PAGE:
Musical Eccentrics

Musical Eccentrics: Misfitness and Music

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Wanted!! Musical Eccentrics. Dead or Alive, said the post on the internet. This was mine attempt to spread the news about my postdoc research. The idea is to build a platform where the musical eccentrics have their space and voice. But what is a musical eccentric.

In order to clarify some patterns about the scope of my research, I would like to bring back some of the ideas developed during my PhD. In my theses, I suggest an approach to the clown’s practice that is under the umbrella of what I call “misfitness”. From the four principles scrutinised at the time (Objects, Relationship, Body and Logic), the logic of the clown is one that I want to highlight now. The misfit logic is at the base of clown’s practice given that “the logic of the clown is translated in action, e.g., the clown thinks with the body”. The actions of the clown reveal a different kind of logic that defy the principles of the orthodox logic. Logic for the clown it is not necessarily logic for a non-clown one. The horizons of my research can be seen when this misfit logic is applied to the music.

Eccentric is another name for clown. Not every eccentric is a clown but most of the clowns are eccentric, not just because they sometimes dress differently or use weird make up but because they think in a way that does not fit with the ordinary way of thinking. Because their thoughts are translated into visible acts, their attitude is considered eccentric if compared to the common citizen we find in daily life. Therefore, one way of defining eccentric is to correlate it to the concept of misfitness. Essentially, an eccentric is a misfit – someone that fails to fit the expected behaviour towards things and people/society.

There is something that must be said about the term “musical” applied to the title of my research. Maybe I got lost in translation. The term excêntricos musicais in Portuguese language is used to define a special branch of clown’s art – the musical clowns. In English, maybe because of the long tradition of musical theatre, the expression ‘musical eccentrics’ might sound like something related to pantomime or a West End production that escapes the ordinary pattern used in blockbuster musicals. Perhaps Joe Grimaldi could be considered one of the first musical eccentrics. And his shows, some kind of eccentric musical. However, it’s my intention to make clear from the start that the focus of my research is on this branch of the clown’s tree called musical eccentrics or musical clowns. The scope of my research is a bit larger than that. Bringing back the concept of misfitness, the field of the search will be expended to the idea of misfit musician. That means that, in the process of curatorship*, I will be looking at a diverse range of companies and artists (that are not necessarily clowns) that make music in an eccentric way. In order to make the scope of the research not too wide, the focus here will be on people that play music in a non-conventional way, either because their instruments are not conventional or because the way they play is not conventional. I will not however be dealing with what could be called misfit composers, such as John Cage. I will try to stablish parameters for this curatorship, for example, from Grock to Victor Borge, from Grimaldi to UdiGrudi.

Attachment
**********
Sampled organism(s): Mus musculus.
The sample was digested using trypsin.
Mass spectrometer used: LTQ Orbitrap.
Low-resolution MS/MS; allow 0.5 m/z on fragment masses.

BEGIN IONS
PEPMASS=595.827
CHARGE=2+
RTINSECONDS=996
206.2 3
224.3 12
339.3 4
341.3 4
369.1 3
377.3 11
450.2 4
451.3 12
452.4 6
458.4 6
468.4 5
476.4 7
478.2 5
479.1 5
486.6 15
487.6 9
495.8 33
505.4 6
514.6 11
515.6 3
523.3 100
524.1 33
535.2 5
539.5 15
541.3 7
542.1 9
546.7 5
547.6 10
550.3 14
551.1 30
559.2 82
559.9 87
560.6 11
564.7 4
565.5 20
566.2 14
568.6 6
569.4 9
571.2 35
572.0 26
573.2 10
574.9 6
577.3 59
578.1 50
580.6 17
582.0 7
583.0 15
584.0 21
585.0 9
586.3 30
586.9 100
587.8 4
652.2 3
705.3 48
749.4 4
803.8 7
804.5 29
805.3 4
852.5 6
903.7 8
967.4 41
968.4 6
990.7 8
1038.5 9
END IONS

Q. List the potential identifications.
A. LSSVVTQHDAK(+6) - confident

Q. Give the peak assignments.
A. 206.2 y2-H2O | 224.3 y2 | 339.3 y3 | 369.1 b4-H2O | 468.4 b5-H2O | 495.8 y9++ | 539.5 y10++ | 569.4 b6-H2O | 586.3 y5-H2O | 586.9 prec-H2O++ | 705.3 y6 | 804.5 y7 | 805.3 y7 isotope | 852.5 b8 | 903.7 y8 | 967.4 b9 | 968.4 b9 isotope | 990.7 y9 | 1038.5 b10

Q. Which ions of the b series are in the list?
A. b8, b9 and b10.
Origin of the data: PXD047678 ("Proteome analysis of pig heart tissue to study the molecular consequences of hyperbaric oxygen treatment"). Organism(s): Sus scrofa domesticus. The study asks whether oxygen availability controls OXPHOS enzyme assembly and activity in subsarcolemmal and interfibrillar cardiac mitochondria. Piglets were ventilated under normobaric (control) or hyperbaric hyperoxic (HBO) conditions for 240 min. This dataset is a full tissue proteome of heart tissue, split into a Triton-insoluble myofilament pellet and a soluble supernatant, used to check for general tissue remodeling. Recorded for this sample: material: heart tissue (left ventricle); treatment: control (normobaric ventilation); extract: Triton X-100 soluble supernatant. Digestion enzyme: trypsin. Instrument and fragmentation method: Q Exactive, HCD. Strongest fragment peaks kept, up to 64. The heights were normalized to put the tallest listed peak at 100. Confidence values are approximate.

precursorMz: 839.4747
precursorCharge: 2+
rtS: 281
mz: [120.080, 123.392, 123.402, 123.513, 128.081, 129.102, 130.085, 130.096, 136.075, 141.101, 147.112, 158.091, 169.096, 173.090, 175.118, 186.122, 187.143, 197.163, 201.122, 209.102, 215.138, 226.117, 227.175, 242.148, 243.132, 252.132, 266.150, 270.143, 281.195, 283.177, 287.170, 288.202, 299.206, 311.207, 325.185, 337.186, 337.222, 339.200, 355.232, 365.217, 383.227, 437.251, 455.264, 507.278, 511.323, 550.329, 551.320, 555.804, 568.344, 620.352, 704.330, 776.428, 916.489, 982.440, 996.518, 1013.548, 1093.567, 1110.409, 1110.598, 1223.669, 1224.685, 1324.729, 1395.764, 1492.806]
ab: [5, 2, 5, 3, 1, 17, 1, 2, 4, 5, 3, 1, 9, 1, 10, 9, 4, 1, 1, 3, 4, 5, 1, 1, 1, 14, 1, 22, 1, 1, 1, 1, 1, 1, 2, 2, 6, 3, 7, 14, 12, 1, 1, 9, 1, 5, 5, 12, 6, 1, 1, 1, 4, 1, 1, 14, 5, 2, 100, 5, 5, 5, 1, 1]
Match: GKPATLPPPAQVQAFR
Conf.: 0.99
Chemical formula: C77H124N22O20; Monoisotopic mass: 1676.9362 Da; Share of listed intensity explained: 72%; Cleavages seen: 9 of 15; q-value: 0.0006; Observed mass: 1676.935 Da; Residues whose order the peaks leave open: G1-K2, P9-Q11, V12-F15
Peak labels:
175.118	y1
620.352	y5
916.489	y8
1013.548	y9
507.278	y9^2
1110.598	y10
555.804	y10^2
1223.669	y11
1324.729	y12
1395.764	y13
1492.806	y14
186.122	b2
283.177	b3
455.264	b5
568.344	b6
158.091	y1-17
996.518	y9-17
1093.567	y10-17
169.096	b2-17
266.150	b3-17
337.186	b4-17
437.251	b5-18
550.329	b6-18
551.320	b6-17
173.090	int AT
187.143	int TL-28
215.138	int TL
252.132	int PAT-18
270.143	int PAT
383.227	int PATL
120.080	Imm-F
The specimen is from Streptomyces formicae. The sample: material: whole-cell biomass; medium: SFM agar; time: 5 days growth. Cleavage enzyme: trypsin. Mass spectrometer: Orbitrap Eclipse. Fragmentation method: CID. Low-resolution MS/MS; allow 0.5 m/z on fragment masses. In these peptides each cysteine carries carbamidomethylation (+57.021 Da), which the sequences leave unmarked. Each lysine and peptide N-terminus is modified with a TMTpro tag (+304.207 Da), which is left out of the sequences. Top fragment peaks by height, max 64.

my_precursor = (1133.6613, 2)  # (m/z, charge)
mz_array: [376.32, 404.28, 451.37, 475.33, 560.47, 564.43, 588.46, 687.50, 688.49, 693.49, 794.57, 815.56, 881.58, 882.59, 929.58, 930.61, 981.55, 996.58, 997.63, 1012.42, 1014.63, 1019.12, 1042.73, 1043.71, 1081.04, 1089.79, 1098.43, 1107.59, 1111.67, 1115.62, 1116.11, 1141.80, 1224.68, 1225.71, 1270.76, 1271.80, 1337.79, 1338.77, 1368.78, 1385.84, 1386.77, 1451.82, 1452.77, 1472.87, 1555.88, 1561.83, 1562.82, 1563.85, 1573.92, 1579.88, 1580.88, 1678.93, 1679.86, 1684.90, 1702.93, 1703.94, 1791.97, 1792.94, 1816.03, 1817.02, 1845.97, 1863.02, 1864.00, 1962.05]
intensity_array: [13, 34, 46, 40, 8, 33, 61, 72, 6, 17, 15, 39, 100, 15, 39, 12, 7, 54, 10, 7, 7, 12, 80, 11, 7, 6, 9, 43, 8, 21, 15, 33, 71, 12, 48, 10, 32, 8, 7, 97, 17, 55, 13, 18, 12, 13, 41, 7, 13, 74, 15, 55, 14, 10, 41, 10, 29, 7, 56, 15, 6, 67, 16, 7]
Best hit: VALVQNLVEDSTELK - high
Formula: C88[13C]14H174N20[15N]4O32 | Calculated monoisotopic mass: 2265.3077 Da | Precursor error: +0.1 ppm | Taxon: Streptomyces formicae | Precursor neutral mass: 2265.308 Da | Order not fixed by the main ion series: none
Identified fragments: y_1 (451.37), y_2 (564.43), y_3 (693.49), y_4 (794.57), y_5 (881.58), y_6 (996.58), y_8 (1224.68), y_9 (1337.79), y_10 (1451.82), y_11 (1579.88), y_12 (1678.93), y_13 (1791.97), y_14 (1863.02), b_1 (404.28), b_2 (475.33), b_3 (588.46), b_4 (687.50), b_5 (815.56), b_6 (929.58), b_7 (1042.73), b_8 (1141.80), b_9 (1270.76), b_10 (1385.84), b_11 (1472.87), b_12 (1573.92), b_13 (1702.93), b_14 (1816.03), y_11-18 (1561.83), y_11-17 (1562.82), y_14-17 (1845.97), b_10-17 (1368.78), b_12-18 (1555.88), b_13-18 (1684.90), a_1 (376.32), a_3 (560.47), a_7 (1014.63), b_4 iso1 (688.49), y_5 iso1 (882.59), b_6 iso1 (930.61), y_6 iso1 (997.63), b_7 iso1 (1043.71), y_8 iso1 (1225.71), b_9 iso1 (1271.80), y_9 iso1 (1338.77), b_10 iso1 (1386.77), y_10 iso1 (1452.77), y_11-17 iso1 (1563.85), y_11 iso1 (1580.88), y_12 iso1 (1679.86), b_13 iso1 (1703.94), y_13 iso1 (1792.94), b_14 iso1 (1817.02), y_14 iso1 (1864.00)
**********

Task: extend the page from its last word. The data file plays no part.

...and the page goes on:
The Swiss clown Grock is a classical representative of what a musical clown is. He played more than 47 conventional instruments in a non-conventional way. Plus, another number of sound things** (rubber balloon, chairs and props) that he played joyfully. Grock was a virtuoso as a musician and as a clown. Victor Borge was a virtuoso pianist that played in a non-conventional way. There is a vast range of misfit musicians between one and the other. But they have one thing in common: they played music in a way that made people laugh. This could be set as one of the curation parameters: music that is bonded to comedy. Grimaldi is known to have created some unusual instruments for his shows (including a vegetable band) and Udigrudi creates props and instruments out of recycled materials. The latter has been my company and case study for the last forty years. Consequently, my experience as a musical eccentric with Udigrudi and the work done until now is another defining aspect of the curatorship. Therefore, the research will be looking at the work of other circus or theatre companies and individual artists that use music as one of the basic components of their creative raw material (materia-prima criativa). Another way to put it: Misfit Musicians.

*curatorship is a very important term here. The role of the curator is fundamental to the result of the process. The definition of what should be considered “musical eccentrics” and what should be part of this future archive is as important as the research in itself.

**Marcio Vieira, my partner at Udigrudi, recently wrote a MA dissertation about the “sound things” or objects that may produce sounds or make music. The concept is very useful and it will be applied to this research.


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